Costs reduce formal jobs and push people into the informal sector

South Africa has experienced high and rising rates of unemployment since the mid-1970s and we probably now have one of the highest unemployment rates in the world. Statistics SA’s most recent Labour Force Survey (LFS) estimates that approximately 26 per cent (4.1 million) of the potential workforce is unemployed. If we include the individuals that have given up looking for work this figure rises to 42 per cent (8.0 million). Other middle-income developing countries such as Argentina and Brazil have strict unemployment rates of approximately 16.3 per cent and 12.2 per cent respectively. Contrast these rates with lower unemployment countries such as El Salvador (6.2%), Chile (7.8%), Costa Rica (6.4%) and Belgium (6.9%).

The September LFS told us that there were approximately 7.7 million individuals employed in the formal sector and 2.0 million employed in the informal sector (excluding agriculture). However, from March to September 2004 the number employed in the informal sector grew by about 10 per cent whereas formal sector employment grew by a meagre 2 per cent. The World Bank now estimates that the informal sector accounts for 28.4 per cent of SA’s gross national income. The September data also suggests that for the country as a whole, non-agricultural employment in the informal sector accounted for approximately 19 per cent of total employment. If domestic workers are included the percentage rises to 27 per cent. But why has employment remained relatively stagnant in the formal sector, while growing in the informal sector?

A recent study conducted by the World Bank analysed the barriers to doing business within an economy. The study compared the results found in SA with the average from countries within the OECD (Organisation for Co-operation and Development). Starting a business in South Africa requires an average of 9 procedures compared to 6 in OECD countries. As a result it takes an average of 38 days to start a business in SA compared to 25 in OECD countries and the cost of starting a business in this country expressed as a percentage of gross national income per capita is 9.1 compared against the 8.0 in OECD countries.

SBP found that it costs formal sector companies in South Africa R105,175 a year, on average, to comply with regulations. The organisation notes that compliance costs are pure red tape costs – the costs that accumulate because forms have to be understood, filled in, and submitted. This compliance cost does not include the efficiency costs of regulation, nor the payment of taxes, levies, or rates.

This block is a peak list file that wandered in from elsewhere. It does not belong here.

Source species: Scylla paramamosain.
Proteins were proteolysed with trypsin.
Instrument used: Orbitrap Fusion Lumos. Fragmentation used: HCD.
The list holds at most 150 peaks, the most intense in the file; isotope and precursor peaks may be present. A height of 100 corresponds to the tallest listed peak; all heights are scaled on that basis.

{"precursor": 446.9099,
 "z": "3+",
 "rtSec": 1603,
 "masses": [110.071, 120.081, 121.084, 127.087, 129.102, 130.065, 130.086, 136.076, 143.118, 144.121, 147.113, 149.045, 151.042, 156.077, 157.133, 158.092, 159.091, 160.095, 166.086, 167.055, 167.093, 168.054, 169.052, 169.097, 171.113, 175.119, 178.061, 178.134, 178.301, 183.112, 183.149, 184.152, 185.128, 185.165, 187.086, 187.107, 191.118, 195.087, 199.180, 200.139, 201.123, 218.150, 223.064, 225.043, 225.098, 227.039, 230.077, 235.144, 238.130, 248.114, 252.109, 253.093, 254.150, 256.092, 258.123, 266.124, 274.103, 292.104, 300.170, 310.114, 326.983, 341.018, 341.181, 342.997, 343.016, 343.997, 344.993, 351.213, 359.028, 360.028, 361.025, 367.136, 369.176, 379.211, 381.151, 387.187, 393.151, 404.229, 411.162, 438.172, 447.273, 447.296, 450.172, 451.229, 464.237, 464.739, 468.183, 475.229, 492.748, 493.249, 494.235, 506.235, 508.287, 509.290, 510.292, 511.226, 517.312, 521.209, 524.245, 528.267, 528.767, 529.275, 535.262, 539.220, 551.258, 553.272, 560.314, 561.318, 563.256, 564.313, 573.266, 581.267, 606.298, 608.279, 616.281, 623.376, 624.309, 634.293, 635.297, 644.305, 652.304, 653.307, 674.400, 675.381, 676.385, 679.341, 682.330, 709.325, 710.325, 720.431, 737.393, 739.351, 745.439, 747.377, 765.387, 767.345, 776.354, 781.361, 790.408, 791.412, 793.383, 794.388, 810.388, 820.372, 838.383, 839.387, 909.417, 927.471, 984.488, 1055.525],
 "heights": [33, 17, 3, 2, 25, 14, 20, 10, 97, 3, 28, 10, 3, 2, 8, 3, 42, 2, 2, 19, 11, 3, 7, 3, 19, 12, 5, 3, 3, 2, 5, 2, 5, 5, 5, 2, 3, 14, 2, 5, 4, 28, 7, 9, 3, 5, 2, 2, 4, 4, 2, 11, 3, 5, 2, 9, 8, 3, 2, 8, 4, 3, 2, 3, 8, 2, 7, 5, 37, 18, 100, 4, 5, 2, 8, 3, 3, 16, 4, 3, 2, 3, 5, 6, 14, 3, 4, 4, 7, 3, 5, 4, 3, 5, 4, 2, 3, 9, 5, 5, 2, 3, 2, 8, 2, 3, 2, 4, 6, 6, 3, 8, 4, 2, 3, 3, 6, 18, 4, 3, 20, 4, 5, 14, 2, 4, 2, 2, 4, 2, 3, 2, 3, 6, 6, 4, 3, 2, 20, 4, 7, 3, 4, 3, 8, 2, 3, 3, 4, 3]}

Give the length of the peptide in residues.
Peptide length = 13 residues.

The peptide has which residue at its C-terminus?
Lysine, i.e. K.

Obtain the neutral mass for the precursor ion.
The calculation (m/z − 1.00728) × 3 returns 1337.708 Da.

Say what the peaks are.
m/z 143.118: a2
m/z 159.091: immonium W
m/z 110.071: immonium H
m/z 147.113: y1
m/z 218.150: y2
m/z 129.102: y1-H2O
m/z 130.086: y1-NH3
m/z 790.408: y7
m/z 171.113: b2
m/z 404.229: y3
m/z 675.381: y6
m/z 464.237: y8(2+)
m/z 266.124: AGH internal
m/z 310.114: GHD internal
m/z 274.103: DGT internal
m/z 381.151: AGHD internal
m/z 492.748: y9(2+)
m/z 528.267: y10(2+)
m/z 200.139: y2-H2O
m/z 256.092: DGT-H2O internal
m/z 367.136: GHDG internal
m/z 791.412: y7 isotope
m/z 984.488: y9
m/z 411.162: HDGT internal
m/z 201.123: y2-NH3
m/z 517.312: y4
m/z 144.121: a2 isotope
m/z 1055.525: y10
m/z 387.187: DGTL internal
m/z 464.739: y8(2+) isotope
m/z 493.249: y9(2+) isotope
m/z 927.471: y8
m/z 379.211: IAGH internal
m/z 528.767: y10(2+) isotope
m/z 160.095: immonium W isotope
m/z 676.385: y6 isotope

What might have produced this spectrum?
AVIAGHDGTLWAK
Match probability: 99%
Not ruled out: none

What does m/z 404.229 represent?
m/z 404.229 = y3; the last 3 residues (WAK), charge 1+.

The World Bank study employed an index measuring the ease of hiring and firing workers. The index assigned a value between 0 and 100, with higher values representing more rigid regulations. SA was rated at 56 out of 100 on the Difficulty of Hiring index compared to the 26.2 average of OECD countries, and at 60 out of 100 on the Difficulty of Firing workers index compared to the 26.8 of OECD countries.

An unintended consequence of SA’s labour laws, which were designed to provide job security for the employed, is that they prevent those that want to work from negotiating contracts freely with potential employers. High costs and minimum wages reduce the employment opportunities of unemployed people with few skills who typically find employment in small and micro enterprises. The unemployed are prevented from gaining work experience while their productivity is not high enough to justify the wages employers would be compelled to pay them, leaving them in a most unenviable position. Without experience they can’t get jobs and without jobs they can’t get experience.

If government reduced the bureaucratic red tape and relaxed the statutory requirements that prevent people from getting jobs in the formal sector it would not be necessary for so many people to turn to the informal sector for employment. A labour surplus economy like South Africa, where there are large numbers of semi-skilled and unskilled workers, should not erect barriers to entry into the labour market. The ANC suggestion, hopefully not stillborn, to allow labour market forces to function unhindered for young people at the low end of the market, would benefit large numbers of jobless people if implemented. Young people would not have such a desperate struggle to get onto the first rung of the employment ladder.

Not unexpectedly, the already employed argue that weakening of job-security legislation and erosion of minimum wages will lead to increased poverty. In doing so they choose to ignore, or are totally uncaring about, the poverty of people who do not have jobs and have little prospect of getting jobs because they have been priced out of the labour market. It is demand for labour that improves the wages of workers, not laws. Labour law reform is needed to increase that demand if the jobs are to be created that will transform South Africa into a high-employment country.

Author: Jasson Urbach is an economic researcher at the Free Market Foundation. This article may be republished without prior consent but with acknowledgement to the author. The views expressed in the article are the author’s and are not necessarily shared by the members of the Free Market Foundation.

FMF Feature Article / 5 July 2005 - Policy Bulletin / 20 October 2009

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